When reflecting upon any Auburn season, I always look at the best and worst case scenario of each team. This can easily be scrutinized by looking at the number of games settled by seven points or less. For example, Auburn was 5-0 last season in games settled by seven points or less. Convert those close victories into heartbreaking losses and the 2006 Auburn Tigers could have been 6-7 last season (worst case).
Because the 2006 Tigers did not lose any games settled by seven points or less, 11-2 was the best-case scenario. Bottom line, the Auburn coaching staff was able maximize the most of its players given the injuries and other obstacles the Tigers faced. Looking back at the Tommy Tuberville Era at Auburn, here are the best and worst-case scenarios.
Year … Actual … Best … Worst
1999 ….. 5-6 ….... 7-4 …... 3-8
2000 ….. 9-4 …… 11-2 …. 7-6
2001 ….. 7-5 …… 8-4 …… 1-11
2002 ….. 9-4 …… 12-1 ….. 6-7
2003 ….. 8-5 …… 9-4 …… 5-8
2004 ….. 13-0 ….. 13-0 …. 11-2
2005 ….. 9-3 …… 10-2 …. 8-4
2006 ….. 11-2 ….. 11-2 …. 6-7
In retrospect of the 2006 season, no other Auburn team had a better record (11-2) under a worst-case scenario. On the flipside, the 2001 Auburn Tigers were very close to complete disaster. The majority of their victories were very close and the majority of their losses were "blowouts." The 2002 Tigers were so close to having a special season with close defeats to USC, Florida and Georgia. It's no wonder they finished the season on a high note.
Comparing the number of "close call" games under Tuberville with former Auburn coaches, you will find that Auburn (34.0 percent) is involved in more close games than any coach since Shug Jordan. Tuberville's philosophy might be "old school," but his record of success in these types of game would indicate his strategy is well conceived.
The head coach's approach to the game is more conservative, relying on defense, a strong running game and special teams play. This was the primary reason that Auburn was able to compile 11 wins during the 2006 season despite being in so many close games. Jordan won 61.8 percent of his close games during his 25-year tenure. Doug Barfield won 43.7 percent and Pat Dye won 55.5 percent of his close games. Terry Bowden won 66.7 percent of his close games and Tuberville is currently winning "close games" at an amazing 70.6 percent.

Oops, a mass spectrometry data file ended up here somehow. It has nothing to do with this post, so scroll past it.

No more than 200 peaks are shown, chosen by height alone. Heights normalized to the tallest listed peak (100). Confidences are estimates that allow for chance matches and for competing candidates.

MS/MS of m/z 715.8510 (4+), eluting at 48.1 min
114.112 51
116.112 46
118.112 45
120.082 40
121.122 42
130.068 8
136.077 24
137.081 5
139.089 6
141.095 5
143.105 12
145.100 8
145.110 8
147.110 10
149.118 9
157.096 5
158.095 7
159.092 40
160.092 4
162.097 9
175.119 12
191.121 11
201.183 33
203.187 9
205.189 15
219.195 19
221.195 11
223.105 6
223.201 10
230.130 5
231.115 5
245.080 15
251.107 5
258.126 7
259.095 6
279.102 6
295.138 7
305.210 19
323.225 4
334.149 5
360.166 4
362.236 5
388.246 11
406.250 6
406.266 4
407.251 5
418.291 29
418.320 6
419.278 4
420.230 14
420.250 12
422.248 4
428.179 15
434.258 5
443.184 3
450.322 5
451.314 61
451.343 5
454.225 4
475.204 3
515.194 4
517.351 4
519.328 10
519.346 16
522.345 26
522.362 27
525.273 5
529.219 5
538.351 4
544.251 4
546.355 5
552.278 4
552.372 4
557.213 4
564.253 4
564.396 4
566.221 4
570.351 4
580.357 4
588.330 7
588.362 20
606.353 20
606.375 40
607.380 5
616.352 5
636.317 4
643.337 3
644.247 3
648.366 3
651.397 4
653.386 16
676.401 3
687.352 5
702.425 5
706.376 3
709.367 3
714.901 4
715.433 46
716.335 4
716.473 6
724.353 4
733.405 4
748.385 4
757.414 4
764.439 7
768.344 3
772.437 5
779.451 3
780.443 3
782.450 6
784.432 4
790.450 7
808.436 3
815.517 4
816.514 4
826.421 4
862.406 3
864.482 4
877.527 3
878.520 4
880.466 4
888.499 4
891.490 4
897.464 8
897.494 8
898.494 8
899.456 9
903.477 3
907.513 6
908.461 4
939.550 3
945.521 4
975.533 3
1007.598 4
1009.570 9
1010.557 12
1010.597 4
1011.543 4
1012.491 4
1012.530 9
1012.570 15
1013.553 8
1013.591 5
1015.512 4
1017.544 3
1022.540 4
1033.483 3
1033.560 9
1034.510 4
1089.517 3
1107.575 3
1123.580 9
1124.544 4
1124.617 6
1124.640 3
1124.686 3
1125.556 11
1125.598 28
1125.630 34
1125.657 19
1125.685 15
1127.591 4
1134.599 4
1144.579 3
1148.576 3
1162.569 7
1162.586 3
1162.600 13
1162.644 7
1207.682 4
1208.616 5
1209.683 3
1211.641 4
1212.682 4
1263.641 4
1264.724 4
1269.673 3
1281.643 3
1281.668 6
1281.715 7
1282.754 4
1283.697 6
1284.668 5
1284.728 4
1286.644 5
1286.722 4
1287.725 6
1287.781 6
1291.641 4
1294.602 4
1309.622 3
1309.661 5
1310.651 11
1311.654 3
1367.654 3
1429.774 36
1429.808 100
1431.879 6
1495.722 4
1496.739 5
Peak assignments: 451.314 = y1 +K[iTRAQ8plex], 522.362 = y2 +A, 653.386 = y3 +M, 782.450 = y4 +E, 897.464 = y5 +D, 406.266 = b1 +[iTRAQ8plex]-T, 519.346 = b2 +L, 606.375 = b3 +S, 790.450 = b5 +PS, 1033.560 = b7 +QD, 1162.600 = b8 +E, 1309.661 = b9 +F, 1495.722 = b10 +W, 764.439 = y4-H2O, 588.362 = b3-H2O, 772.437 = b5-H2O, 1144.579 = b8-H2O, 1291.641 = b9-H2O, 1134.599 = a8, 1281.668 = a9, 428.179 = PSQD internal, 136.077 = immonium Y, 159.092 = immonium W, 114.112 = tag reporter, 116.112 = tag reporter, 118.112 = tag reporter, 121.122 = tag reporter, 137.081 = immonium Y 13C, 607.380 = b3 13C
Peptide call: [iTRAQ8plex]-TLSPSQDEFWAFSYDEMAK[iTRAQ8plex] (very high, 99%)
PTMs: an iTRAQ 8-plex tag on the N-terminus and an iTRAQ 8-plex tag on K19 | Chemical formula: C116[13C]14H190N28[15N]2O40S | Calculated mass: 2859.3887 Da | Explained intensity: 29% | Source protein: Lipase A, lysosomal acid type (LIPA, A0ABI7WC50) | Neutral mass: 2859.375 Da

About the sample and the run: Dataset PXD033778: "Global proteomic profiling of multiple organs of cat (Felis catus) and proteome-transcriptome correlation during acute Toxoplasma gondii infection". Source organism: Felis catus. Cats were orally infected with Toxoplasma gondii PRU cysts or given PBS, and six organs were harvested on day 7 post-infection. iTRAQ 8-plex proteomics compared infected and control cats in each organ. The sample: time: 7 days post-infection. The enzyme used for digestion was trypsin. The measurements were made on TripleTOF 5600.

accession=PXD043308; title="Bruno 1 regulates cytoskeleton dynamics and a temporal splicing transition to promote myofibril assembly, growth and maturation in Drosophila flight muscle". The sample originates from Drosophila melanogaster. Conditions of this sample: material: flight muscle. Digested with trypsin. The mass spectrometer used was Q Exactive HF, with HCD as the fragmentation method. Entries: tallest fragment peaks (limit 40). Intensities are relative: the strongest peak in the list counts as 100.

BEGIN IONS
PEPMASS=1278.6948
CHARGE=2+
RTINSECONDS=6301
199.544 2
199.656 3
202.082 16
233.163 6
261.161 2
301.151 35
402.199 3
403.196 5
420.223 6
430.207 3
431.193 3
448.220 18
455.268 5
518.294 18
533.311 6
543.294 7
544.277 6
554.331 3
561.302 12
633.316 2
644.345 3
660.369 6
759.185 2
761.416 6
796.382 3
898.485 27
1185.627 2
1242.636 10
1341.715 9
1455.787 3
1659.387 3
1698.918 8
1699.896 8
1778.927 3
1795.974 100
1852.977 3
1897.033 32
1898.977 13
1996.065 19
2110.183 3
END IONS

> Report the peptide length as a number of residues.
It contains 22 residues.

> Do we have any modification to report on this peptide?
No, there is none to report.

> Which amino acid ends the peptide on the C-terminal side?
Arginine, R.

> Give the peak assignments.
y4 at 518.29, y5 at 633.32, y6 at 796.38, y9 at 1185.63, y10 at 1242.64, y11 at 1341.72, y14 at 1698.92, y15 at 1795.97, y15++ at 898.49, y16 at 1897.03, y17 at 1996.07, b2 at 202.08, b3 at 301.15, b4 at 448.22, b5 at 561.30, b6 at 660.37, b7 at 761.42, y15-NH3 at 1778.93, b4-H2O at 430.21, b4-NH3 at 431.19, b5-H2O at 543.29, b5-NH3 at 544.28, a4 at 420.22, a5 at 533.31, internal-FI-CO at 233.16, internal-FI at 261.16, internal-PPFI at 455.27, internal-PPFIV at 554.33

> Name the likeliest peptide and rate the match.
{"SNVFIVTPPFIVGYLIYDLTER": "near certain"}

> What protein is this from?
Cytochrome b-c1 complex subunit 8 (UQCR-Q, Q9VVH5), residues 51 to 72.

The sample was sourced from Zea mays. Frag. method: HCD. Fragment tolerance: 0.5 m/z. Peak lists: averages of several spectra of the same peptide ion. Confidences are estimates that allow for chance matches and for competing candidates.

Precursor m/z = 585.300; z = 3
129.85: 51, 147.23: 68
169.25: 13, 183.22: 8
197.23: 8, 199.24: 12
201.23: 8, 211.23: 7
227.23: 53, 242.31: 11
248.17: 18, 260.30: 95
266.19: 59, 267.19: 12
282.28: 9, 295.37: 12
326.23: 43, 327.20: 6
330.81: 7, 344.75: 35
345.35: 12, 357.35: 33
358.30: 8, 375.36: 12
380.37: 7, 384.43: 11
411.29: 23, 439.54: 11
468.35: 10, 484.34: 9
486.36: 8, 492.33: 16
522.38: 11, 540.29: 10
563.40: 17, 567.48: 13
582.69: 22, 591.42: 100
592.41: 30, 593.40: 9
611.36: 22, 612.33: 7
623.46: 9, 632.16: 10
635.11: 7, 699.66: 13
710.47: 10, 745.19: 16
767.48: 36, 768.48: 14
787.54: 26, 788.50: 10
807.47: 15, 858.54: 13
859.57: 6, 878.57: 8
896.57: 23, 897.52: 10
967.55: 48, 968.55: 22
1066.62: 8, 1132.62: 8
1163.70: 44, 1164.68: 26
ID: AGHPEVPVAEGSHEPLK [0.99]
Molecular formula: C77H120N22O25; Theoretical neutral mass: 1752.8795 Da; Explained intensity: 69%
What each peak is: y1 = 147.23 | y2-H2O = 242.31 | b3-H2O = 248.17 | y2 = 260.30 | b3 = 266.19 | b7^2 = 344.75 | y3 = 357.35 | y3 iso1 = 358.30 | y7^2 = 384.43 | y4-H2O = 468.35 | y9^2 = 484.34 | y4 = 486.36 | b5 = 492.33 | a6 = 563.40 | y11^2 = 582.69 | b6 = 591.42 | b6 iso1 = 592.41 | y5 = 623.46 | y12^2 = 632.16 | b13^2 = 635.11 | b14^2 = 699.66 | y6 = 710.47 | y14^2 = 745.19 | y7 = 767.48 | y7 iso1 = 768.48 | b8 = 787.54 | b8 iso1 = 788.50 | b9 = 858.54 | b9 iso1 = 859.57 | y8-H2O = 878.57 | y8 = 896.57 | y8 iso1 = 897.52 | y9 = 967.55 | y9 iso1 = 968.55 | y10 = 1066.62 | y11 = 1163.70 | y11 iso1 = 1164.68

During the first four years under Tuberville, Auburn was 13-8 in games settled by seven points or less. Over the last four years, Auburn has improved its record to 11-2. For the most part, Tuberville has maintained his same approach to the game, but he now possesses better talent and depth to win the majority of his close games. By examining the best and worst case scenarios, one can truly see how much the Tigers have improved since Tuberville took over the program.
Years …….….. Actual …………. Best ……….... Worst
1999-2002 ……. 30-19 (.612) ….. 38-11 (.775) … 17-32 (.346)
2003-2006 ……. 41-10 (.803) ….. 43-8 (.843) ….. 30-21 (.588)
The 2007 Auburn Tigers will certainly be challenged by their grueling schedule. It includes four road games against opponents capable of making it to Atlanta along with two dangerous non-conference opponents. Auburn could improve on offense and defense this season and still not equal or improve on last season's 11-2 record. One method of gauging their improvement will be from the results of the close games.
Though anything is possible, it's hard to believe the 2007 Auburn offense won't improve on its 2006 numbers. On the defensive side of the ball, history indicates the defense should improve on its 2006 numbers as well. In 2001, the LSU defense under Coach Will Muschamp was 75th in total defense nationally and 39th in scoring defense. In 2002, it improved those numbers to eighth in total defense and 15th in scoring defense. In 2003, LSU was first nationally in both categories. In 2004, LSU was third in total defense and 14th in scoring defense.
Will Muschamp is shown during a Tiger Walk last season.
As the season progressed, the 2006 Auburn defense improved, especially in forcing turnovers. Under Muschamp, Auburn finished the season 19th in total defense and 7th in scoring defense. If there is any concern about the 2007 Auburn Tigers, it should be with special teams. Except for punt returns, the 2006 Auburn special teams, without doubt, were the best in the conference. A dropoff should be anticipated, but the expected improvement in offense and defense could help offset the projected drop in special teams performance.